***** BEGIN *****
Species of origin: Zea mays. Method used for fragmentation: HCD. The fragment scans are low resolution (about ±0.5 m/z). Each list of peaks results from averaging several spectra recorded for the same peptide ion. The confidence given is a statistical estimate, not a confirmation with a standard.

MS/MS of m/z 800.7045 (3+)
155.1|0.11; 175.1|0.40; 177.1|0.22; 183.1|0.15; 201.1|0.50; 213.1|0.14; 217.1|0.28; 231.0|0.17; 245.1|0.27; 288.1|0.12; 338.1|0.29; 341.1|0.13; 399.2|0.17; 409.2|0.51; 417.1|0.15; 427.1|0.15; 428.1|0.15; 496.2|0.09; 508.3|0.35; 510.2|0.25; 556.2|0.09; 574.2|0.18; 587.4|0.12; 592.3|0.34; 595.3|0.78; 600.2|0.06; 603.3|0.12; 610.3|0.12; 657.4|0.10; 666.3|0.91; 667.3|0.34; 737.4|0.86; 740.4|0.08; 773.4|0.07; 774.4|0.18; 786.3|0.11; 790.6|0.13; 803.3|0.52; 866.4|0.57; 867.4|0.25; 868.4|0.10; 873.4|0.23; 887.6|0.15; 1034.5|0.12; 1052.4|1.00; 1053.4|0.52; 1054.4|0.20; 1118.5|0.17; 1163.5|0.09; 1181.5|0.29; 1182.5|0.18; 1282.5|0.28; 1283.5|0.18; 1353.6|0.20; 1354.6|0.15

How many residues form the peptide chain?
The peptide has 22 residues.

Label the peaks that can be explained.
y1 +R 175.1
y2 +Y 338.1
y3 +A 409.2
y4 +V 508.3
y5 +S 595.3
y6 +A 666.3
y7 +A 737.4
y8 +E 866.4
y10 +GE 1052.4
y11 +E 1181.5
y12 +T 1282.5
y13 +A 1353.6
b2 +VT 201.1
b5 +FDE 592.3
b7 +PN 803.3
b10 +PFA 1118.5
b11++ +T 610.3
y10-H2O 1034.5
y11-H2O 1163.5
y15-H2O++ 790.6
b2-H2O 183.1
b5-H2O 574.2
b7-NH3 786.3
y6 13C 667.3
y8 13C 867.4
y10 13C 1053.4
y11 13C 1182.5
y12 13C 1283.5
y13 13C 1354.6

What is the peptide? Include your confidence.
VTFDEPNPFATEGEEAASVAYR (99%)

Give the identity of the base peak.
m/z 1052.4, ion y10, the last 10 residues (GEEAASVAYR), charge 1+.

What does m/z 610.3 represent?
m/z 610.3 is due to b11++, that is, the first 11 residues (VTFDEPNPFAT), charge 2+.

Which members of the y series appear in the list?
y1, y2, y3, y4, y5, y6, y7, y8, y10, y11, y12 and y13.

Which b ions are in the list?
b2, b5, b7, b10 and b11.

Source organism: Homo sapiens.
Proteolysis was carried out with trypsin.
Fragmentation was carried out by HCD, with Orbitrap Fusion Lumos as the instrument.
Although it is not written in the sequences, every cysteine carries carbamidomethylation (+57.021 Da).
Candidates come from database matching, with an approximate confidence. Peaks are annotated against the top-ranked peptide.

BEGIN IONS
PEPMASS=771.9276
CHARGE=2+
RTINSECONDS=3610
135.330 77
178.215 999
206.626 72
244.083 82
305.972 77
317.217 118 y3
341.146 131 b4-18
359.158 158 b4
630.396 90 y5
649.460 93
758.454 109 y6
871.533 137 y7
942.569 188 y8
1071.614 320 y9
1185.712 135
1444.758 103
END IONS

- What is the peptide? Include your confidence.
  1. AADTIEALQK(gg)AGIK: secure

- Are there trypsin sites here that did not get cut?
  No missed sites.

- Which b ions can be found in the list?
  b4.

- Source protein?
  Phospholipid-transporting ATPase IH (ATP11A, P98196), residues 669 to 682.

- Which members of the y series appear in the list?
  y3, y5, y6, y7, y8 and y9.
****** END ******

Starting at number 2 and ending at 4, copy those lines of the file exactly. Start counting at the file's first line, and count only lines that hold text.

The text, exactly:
MS/MS of m/z 800.7045 (3+)
155.1|0.11; 175.1|0.40; 177.1|0.22; 183.1|0.15; 201.1|0.50; 213.1|0.14; 217.1|0.28; 231.0|0.17; 245.1|0.27; 288.1|0.12; 338.1|0.29; 341.1|0.13; 399.2|0.17; 409.2|0.51; 417.1|0.15; 427.1|0.15; 428.1|0.15; 496.2|0.09; 508.3|0.35; 510.2|0.25; 556.2|0.09; 574.2|0.18; 587.4|0.12; 592.3|0.34; 595.3|0.78; 600.2|0.06; 603.3|0.12; 610.3|0.12; 657.4|0.10; 666.3|0.91; 667.3|0.34; 737.4|0.86; 740.4|0.08; 773.4|0.07; 774.4|0.18; 786.3|0.11; 790.6|0.13; 803.3|0.52; 866.4|0.57; 867.4|0.25; 868.4|0.10; 873.4|0.23; 887.6|0.15; 1034.5|0.12; 1052.4|1.00; 1053.4|0.52; 1054.4|0.20; 1118.5|0.17; 1163.5|0.09; 1181.5|0.29; 1182.5|0.18; 1282.5|0.28; 1283.5|0.18; 1353.6|0.20; 1354.6|0.15

How many residues form the peptide chain?